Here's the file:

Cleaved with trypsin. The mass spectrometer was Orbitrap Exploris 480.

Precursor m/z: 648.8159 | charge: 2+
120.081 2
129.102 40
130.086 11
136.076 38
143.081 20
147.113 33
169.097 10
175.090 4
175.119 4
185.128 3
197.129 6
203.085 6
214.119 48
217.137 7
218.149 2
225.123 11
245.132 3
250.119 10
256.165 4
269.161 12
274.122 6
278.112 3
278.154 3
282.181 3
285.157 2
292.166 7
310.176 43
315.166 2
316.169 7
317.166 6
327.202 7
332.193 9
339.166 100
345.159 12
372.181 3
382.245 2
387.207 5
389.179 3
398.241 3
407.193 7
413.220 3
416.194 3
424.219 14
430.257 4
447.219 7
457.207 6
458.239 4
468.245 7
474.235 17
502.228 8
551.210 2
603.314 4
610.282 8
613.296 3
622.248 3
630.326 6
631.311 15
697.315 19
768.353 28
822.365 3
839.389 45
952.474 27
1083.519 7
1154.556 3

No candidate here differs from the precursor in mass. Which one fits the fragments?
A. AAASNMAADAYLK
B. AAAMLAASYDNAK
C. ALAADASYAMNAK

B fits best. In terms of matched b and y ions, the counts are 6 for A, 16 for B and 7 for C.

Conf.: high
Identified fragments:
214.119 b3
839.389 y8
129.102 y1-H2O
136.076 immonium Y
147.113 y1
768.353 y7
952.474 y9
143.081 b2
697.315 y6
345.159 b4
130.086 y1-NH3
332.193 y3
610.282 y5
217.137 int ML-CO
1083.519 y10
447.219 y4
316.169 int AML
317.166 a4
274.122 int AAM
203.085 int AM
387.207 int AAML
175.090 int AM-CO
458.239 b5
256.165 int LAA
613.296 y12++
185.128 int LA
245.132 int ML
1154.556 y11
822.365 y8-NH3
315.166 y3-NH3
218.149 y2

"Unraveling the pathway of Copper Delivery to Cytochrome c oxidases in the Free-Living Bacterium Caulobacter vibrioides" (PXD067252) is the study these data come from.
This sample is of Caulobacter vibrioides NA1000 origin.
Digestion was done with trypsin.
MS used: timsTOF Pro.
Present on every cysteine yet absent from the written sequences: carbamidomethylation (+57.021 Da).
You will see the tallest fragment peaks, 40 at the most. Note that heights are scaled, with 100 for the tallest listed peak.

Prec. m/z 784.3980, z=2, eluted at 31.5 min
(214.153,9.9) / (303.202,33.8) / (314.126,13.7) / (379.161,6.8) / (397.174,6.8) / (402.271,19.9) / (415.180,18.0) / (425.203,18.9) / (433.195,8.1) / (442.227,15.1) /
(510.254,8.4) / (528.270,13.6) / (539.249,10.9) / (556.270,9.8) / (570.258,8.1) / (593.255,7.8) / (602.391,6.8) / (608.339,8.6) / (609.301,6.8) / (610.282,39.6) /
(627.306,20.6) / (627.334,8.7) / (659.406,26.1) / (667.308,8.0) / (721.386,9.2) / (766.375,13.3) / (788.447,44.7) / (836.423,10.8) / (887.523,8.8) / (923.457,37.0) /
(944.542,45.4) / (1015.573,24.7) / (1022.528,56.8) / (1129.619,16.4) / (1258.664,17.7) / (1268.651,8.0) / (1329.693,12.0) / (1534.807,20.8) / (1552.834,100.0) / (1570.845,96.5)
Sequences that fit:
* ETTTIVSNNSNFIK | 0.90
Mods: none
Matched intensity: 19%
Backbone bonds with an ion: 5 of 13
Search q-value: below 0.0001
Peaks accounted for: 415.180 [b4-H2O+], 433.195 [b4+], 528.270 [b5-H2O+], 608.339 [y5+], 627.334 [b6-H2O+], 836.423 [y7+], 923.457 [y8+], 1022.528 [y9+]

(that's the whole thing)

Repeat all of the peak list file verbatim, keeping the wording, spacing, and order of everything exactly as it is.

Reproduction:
Cleaved with trypsin. The mass spectrometer was Orbitrap Exploris 480.

Precursor m/z: 648.8159 | charge: 2+
120.081 2
129.102 40
130.086 11
136.076 38
143.081 20
147.113 33
169.097 10
175.090 4
175.119 4
185.128 3
197.129 6
203.085 6
214.119 48
217.137 7
218.149 2
225.123 11
245.132 3
250.119 10
256.165 4
269.161 12
274.122 6
278.112 3
278.154 3
282.181 3
285.157 2
292.166 7
310.176 43
315.166 2
316.169 7
317.166 6
327.202 7
332.193 9
339.166 100
345.159 12
372.181 3
382.245 2
387.207 5
389.179 3
398.241 3
407.193 7
413.220 3
416.194 3
424.219 14
430.257 4
447.219 7
457.207 6
458.239 4
468.245 7
474.235 17
502.228 8
551.210 2
603.314 4
610.282 8
613.296 3
622.248 3
630.326 6
631.311 15
697.315 19
768.353 28
822.365 3
839.389 45
952.474 27
1083.519 7
1154.556 3

No candidate here differs from the precursor in mass. Which one fits the fragments?
A. AAASNMAADAYLK
B. AAAMLAASYDNAK
C. ALAADASYAMNAK

B fits best. In terms of matched b and y ions, the counts are 6 for A, 16 for B and 7 for C.

Conf.: high
Identified fragments:
214.119 b3
839.389 y8
129.102 y1-H2O
136.076 immonium Y
147.113 y1
768.353 y7
952.474 y9
143.081 b2
697.315 y6
345.159 b4
130.086 y1-NH3
332.193 y3
610.282 y5
217.137 int ML-CO
1083.519 y10
447.219 y4
316.169 int AML
317.166 a4
274.122 int AAM
203.085 int AM
387.207 int AAML
175.090 int AM-CO
458.239 b5
256.165 int LAA
613.296 y12++
185.128 int LA
245.132 int ML
1154.556 y11
822.365 y8-NH3
315.166 y3-NH3
218.149 y2

"Unraveling the pathway of Copper Delivery to Cytochrome c oxidases in the Free-Living Bacterium Caulobacter vibrioides" (PXD067252) is the study these data come from.
This sample is of Caulobacter vibrioides NA1000 origin.
Digestion was done with trypsin.
MS used: timsTOF Pro.
Present on every cysteine yet absent from the written sequences: carbamidomethylation (+57.021 Da).
You will see the tallest fragment peaks, 40 at the most. Note that heights are scaled, with 100 for the tallest listed peak.

Prec. m/z 784.3980, z=2, eluted at 31.5 min
(214.153,9.9) / (303.202,33.8) / (314.126,13.7) / (379.161,6.8) / (397.174,6.8) / (402.271,19.9) / (415.180,18.0) / (425.203,18.9) / (433.195,8.1) / (442.227,15.1) /
(510.254,8.4) / (528.270,13.6) / (539.249,10.9) / (556.270,9.8) / (570.258,8.1) / (593.255,7.8) / (602.391,6.8) / (608.339,8.6) / (609.301,6.8) / (610.282,39.6) /
(627.306,20.6) / (627.334,8.7) / (659.406,26.1) / (667.308,8.0) / (721.386,9.2) / (766.375,13.3) / (788.447,44.7) / (836.423,10.8) / (887.523,8.8) / (923.457,37.0) /
(944.542,45.4) / (1015.573,24.7) / (1022.528,56.8) / (1129.619,16.4) / (1258.664,17.7) / (1268.651,8.0) / (1329.693,12.0) / (1534.807,20.8) / (1552.834,100.0) / (1570.845,96.5)
Sequences that fit:
* ETTTIVSNNSNFIK | 0.90
Mods: none
Matched intensity: 19%
Backbone bonds with an ion: 5 of 13
Search q-value: below 0.0001
Peaks accounted for: 415.180 [b4-H2O+], 433.195 [b4+], 528.270 [b5-H2O+], 608.339 [y5+], 627.334 [b6-H2O+], 836.423 [y7+], 923.457 [y8+], 1022.528 [y9+]